Are you really a photographer

or do you just have a nice camera? 

Being a photographer is about a lot more than having a nice camera and knowing what the buttons do. It's about knowing how to take a photo that will stand out, inspire an emotional reaction and be remembered years later. In this book you will learn:
  • Who you should take photos for
  • What to take photos of
  • How to take photos that are remembers
  • Why to take photos at in the first place
  • Where to show off your photos
  • When to listen to your clients

Which all leads to one thing: Taking great photos!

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In the media

By helping you to identify for whom you are taking photos and what they want from them, it helps you to take better photos, and to ‘be’ a photographer.


Not since Sontag's 'On Photography' and Barthes', Camera Lucida have I found a book that has really managed to jog loose inspirations and introspection on this level. What does it actually mean to be a photographer, and how does your photographic journey change as you take on new audiences for your photographic output? Or, put differently: Who are you taking photos for, and how does that affect your photography?
Young takes you through his thoughts around matching up your audience, your photographic technique, and your photographic skill levels, and overlays it very neatly on a typical timeline for photographic development - with some incredible insights into what it means to 'be' a photographer.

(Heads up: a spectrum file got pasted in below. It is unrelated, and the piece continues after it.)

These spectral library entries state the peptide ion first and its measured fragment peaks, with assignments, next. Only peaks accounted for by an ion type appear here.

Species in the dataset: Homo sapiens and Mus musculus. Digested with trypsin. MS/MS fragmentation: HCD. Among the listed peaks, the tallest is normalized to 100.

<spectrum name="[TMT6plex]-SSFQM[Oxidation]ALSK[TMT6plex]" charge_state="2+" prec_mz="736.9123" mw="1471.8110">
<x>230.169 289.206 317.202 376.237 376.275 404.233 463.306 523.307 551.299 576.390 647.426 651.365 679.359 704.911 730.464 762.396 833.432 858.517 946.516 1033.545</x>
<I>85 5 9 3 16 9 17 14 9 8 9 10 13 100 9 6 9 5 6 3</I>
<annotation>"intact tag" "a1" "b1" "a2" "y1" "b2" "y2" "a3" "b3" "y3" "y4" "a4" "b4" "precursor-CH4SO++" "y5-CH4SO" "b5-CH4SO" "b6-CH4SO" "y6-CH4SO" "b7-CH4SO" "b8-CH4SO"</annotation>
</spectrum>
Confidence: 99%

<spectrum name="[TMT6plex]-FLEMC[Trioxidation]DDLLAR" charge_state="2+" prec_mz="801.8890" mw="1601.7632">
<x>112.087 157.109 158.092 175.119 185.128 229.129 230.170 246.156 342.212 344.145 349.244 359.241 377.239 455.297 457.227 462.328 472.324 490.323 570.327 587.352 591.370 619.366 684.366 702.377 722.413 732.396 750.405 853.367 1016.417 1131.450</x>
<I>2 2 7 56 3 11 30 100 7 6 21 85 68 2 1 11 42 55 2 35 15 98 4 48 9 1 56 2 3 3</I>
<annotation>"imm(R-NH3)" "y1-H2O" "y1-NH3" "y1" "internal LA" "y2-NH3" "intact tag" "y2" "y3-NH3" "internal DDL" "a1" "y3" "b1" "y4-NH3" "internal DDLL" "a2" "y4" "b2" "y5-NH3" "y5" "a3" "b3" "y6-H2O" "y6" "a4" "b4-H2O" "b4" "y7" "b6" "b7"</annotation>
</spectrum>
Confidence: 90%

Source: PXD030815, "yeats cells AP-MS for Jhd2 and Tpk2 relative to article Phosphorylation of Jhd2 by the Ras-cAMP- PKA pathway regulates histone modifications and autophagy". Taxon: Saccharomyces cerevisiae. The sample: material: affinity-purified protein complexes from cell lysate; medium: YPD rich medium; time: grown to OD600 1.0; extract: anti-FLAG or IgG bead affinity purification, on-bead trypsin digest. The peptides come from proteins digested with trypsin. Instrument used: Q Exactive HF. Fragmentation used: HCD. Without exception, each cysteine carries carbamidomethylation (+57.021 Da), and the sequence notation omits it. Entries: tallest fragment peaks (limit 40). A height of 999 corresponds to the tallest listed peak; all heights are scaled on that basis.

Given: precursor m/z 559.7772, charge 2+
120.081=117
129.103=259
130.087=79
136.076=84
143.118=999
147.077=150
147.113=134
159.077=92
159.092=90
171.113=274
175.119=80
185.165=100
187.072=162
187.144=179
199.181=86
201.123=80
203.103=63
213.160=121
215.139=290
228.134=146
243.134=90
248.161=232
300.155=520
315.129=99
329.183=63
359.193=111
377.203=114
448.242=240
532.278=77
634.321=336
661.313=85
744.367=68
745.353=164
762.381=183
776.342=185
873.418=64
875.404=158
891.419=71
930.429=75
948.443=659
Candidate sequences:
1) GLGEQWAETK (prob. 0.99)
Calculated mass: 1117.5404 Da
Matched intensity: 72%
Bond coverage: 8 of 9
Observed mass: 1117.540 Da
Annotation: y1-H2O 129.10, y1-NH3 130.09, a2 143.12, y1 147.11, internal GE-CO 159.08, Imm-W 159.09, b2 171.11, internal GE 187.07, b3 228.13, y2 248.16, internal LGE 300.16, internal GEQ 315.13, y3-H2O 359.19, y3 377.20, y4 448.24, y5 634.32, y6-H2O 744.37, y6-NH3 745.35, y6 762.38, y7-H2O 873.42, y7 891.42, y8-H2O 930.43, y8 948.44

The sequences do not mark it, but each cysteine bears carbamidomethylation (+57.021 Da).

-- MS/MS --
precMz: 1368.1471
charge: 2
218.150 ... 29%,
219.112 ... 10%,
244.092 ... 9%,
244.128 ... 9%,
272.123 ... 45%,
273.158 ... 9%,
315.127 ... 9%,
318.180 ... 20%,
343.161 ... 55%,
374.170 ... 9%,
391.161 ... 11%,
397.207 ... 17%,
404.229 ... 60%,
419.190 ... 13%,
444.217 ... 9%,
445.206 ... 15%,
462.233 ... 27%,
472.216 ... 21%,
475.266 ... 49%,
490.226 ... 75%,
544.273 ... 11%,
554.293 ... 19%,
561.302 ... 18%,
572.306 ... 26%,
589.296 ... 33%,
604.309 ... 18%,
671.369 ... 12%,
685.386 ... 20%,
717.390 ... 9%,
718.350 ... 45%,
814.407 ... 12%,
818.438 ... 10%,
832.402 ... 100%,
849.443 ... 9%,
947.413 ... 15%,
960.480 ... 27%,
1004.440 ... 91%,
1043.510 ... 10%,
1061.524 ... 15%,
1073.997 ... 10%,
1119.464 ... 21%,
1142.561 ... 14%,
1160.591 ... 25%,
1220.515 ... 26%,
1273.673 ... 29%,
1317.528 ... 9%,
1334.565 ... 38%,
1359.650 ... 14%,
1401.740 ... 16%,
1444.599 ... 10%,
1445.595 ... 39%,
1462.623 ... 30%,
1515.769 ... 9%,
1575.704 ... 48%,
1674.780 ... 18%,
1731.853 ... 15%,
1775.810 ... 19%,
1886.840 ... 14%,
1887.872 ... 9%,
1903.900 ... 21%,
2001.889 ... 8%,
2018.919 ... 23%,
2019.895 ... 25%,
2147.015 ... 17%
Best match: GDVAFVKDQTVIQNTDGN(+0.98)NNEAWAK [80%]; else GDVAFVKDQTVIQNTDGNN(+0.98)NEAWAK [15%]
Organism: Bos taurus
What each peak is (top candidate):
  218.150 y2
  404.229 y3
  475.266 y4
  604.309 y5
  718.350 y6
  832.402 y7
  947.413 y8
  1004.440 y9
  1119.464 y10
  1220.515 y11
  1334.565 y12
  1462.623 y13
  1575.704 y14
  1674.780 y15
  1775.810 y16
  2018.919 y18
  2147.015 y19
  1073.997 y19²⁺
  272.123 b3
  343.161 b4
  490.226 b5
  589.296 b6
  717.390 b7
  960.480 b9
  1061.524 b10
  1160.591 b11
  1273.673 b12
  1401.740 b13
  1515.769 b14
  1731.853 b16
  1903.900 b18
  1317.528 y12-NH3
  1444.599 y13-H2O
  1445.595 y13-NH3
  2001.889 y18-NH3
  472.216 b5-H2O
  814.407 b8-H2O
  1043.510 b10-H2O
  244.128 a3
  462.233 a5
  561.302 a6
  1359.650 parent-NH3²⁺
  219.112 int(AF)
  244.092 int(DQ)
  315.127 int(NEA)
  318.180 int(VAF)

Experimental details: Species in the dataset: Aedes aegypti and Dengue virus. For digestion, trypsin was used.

Whatever 'being a photographer' means to you, this is a great read, whether you are - or want to be - a photographer...
A must-read for anyone looking to make more out of their hobby but not sure how to start. It is clear, concise, to the point and doesn't take ages to read. It leaves out confusing jargon but offers tips which leave you wanting to find your own inspiration. A definite one to recommend to anybody with a camera wanting to move from taking good pictures to doing something with them.

About the Author

Laurie has been a photographer for 14 years. Starting out as a physics student at Imperial College (where he also ran the photographic society) has found the technical side of photography much more straightforward than understanding why photographers are motivated to take certain photos. He has spent much of the past 14 years ago trying to come up with a good answer.

As a photographer Laurie has been published in various UK titles including The Times and Time Out, as well as working with some of the top dancers and dance groups in the world.

See the interview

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